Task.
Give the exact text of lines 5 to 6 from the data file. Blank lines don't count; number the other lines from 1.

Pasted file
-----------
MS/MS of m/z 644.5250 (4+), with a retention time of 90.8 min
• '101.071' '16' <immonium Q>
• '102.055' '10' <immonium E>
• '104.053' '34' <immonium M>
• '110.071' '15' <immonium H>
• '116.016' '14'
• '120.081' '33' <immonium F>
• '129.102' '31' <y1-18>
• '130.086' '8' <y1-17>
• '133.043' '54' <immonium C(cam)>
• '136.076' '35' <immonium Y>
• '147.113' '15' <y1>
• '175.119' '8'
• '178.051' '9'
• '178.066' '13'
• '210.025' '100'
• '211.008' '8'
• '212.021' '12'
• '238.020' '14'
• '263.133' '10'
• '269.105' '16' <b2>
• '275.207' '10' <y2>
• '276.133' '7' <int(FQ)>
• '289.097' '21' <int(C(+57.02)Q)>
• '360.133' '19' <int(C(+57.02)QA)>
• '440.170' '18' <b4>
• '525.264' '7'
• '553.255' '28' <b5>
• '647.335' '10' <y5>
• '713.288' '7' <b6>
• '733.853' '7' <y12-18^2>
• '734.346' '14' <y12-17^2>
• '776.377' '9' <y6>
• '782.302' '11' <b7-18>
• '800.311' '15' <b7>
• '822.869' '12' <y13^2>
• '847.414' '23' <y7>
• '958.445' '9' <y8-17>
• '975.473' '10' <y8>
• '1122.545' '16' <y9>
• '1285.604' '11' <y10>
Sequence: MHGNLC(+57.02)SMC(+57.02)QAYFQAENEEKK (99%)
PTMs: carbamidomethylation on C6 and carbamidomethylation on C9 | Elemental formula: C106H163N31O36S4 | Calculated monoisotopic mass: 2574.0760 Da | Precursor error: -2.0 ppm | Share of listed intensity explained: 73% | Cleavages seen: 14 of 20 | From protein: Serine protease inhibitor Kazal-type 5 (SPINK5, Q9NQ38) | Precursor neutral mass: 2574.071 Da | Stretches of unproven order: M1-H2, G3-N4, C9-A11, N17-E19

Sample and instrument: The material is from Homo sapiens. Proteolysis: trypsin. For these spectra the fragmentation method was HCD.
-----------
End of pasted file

• '110.071' '15' <immonium H>
• '116.016' '14'